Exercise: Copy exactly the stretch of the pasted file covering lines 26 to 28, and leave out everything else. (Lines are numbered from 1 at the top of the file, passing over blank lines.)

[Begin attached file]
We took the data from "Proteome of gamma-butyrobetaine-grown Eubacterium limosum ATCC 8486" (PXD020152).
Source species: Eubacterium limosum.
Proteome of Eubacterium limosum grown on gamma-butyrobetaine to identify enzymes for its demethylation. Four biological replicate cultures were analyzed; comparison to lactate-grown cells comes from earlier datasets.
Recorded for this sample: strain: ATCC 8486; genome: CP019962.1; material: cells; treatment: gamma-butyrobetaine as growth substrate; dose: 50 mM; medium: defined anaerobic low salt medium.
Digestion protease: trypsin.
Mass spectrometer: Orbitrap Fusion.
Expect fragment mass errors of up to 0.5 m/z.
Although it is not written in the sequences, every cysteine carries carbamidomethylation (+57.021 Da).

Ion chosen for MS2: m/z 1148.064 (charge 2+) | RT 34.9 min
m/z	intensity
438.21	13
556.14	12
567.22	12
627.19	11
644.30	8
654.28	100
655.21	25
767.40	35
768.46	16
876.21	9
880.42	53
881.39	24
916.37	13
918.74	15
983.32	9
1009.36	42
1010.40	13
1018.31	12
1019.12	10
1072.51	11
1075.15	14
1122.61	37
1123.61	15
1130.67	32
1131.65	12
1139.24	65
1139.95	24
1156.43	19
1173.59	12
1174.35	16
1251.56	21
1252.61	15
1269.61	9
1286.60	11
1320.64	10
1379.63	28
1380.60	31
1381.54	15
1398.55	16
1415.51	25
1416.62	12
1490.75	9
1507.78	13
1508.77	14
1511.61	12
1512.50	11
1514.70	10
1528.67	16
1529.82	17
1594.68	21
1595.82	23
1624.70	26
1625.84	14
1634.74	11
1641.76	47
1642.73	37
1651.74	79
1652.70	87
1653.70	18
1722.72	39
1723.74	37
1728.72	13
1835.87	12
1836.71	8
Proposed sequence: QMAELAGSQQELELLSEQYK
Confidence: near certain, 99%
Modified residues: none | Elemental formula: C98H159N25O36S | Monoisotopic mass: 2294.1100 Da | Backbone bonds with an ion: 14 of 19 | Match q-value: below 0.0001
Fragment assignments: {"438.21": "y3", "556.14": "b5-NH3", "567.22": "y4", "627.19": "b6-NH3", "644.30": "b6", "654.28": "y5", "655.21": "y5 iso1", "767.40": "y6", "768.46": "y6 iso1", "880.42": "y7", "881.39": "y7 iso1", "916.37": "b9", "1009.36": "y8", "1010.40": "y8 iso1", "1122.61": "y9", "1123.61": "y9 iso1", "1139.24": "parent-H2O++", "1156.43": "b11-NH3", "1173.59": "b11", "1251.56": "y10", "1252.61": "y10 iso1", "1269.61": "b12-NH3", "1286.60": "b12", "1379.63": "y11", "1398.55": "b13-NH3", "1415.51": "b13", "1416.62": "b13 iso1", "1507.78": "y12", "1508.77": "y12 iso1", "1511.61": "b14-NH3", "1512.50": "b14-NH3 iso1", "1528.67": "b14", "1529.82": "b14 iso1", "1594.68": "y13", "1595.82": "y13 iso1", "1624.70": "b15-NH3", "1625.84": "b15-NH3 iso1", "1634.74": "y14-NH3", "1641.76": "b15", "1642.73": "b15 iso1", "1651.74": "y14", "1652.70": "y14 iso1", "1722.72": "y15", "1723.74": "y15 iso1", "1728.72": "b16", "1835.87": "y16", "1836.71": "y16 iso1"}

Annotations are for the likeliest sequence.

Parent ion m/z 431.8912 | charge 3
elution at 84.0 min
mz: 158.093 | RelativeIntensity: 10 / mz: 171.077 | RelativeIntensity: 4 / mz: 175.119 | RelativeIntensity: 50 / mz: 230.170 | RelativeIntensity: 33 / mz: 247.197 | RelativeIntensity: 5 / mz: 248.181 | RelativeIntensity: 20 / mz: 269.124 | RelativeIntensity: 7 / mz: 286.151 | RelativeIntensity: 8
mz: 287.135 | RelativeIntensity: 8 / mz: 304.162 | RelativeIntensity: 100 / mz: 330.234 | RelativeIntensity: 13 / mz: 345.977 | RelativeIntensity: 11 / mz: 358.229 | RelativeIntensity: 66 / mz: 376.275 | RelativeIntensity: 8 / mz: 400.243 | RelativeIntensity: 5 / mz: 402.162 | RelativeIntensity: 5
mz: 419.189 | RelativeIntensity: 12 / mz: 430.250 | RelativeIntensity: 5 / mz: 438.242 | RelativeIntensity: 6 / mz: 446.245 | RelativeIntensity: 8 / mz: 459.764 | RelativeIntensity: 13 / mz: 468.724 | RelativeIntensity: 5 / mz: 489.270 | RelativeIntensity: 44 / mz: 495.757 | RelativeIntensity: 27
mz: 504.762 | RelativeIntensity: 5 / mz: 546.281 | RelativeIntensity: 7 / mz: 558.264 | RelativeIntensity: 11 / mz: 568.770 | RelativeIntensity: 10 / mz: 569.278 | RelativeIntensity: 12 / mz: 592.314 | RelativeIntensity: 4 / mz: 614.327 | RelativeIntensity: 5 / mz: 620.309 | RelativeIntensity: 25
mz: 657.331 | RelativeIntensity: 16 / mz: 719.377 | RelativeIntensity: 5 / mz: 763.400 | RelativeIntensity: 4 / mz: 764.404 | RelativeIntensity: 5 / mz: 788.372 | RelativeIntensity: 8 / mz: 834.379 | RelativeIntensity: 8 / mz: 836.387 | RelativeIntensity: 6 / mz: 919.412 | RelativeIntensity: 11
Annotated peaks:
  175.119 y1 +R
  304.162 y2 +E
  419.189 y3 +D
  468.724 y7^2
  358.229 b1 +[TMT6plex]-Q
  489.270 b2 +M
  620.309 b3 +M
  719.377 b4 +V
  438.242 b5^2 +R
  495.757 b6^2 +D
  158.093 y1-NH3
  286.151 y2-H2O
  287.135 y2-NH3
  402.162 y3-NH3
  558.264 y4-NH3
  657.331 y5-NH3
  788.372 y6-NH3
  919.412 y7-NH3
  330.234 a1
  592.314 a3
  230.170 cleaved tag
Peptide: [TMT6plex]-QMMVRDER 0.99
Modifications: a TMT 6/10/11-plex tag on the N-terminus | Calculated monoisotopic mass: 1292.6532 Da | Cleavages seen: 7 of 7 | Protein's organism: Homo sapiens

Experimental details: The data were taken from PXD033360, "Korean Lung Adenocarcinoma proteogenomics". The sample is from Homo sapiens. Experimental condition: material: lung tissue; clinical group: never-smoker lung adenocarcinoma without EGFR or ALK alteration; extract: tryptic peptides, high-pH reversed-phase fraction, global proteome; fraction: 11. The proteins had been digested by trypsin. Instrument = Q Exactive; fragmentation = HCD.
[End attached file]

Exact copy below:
1009.36	42
1010.40	13
1018.31	12